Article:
The question then becomes whether this matters. There are circumstances in which it's OK to delete cases with missing outcome data, as explained by Stef Van Buuren where $X$ represents predictors and $Y$ outcome:

If the missing data occur in $Y$ only, complete-case analysis and multiple imputation are equivalent...

He notes two additional special cases:

The first special case occurs if the probability to be missing does not depend on $Y$. Under the assumption that the complete-data model is correct, the regression coefficients are free of bias... This holds for any type of regression analysis, and for missing data in both $Y$ and $X$.

The second special case holds only if the complete data model is logistic regression. Suppose that the missing data are confined to either a dichotomous $Y$ or to $X$, but not to both. Assuming that the model is correctly specified, the regression coefficients (except the intercept) from the complete-case analysis are unbiased if the probability to be missing depends only on $Y$ and not on $X$.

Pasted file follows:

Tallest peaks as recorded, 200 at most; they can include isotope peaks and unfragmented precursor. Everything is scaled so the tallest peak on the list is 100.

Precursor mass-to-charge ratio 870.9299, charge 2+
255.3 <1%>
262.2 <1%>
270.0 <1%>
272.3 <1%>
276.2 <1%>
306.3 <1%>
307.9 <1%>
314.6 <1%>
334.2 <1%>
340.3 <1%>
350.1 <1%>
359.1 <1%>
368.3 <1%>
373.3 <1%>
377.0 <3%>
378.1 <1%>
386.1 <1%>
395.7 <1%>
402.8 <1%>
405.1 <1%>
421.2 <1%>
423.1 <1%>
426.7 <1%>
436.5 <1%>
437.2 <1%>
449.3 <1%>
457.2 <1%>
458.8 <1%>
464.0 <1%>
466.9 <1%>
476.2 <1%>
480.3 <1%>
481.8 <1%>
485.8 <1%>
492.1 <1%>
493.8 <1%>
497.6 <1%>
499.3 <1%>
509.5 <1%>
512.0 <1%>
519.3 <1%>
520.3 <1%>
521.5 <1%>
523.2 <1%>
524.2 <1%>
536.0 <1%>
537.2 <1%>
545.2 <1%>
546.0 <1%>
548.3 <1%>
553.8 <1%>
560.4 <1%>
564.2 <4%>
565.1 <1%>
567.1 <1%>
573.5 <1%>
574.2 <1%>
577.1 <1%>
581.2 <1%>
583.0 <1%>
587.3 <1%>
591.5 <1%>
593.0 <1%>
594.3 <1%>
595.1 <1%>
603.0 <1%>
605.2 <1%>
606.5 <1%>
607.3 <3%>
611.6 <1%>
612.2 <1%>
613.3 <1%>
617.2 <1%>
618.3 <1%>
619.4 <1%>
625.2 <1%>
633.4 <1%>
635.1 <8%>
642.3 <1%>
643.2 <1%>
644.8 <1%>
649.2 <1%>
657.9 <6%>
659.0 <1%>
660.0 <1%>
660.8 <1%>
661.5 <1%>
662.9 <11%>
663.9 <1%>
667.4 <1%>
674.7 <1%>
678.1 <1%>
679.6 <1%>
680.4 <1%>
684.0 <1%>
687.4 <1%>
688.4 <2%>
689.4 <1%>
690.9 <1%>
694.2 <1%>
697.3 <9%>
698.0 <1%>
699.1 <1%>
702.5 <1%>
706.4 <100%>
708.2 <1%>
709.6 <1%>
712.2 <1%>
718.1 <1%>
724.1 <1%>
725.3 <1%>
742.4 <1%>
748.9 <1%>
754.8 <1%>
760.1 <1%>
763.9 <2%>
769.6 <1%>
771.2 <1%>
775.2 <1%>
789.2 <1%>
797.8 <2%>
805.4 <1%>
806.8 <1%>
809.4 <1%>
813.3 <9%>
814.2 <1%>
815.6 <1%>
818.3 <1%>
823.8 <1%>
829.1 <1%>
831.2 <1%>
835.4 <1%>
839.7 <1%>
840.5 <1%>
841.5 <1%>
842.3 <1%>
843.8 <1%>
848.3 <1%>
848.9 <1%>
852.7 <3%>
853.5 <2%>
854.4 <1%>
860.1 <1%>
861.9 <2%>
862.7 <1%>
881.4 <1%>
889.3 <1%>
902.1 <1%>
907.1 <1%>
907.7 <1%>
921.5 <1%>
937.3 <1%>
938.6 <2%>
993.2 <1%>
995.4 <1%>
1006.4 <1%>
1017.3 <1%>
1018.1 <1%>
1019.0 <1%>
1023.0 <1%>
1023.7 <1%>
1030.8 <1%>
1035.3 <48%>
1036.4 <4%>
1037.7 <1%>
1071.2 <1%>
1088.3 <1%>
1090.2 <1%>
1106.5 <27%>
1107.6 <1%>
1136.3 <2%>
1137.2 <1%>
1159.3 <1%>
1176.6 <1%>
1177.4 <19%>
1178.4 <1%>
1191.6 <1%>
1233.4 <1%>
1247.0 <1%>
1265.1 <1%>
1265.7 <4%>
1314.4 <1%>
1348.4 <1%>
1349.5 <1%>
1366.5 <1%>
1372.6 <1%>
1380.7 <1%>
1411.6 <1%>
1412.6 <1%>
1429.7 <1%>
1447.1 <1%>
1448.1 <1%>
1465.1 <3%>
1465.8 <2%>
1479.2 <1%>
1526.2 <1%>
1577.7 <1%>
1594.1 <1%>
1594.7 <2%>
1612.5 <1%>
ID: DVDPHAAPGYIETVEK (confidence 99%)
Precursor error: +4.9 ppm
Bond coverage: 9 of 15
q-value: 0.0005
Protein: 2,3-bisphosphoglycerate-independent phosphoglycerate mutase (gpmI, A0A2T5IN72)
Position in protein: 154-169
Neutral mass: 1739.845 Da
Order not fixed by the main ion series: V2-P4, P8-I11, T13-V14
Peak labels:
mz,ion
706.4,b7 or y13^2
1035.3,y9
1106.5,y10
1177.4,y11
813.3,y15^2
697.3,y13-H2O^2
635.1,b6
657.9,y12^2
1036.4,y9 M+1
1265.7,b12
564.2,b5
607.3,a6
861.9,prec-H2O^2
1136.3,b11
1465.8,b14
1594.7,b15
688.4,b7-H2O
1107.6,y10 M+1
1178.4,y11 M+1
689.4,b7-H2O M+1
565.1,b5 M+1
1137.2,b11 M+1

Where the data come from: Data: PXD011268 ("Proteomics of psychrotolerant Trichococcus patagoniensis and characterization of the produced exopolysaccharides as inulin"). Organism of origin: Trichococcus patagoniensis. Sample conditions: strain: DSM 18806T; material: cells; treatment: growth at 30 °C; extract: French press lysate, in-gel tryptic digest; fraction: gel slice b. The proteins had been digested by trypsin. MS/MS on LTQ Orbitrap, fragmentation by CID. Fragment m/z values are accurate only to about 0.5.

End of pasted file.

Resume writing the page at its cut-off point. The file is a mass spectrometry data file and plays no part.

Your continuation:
He warns:

At a minimum, application of listwise deletion should be a conscious decision of the analyst, and should preferably be accompanied by an explicit statement that the missing data fit in one of the three categories described above.

Otherwise, multiple imputation is preferred, as illustrated nicely by @dipetkov on a data set you previously provided.

van Buuren's Flexible Imputation of Missing Data is a superb, generally accessible discussion of missing-data issues and how to deal with them, whether in your own data or in considering work by others.

In response to edited question:

I'm not fluent in tidyverse, but I infer that your specific question (if you aren't going to do imputation) is whether you should completely remove a Participant that has any missing values in modeled variables at any observation time in a longitudinal study.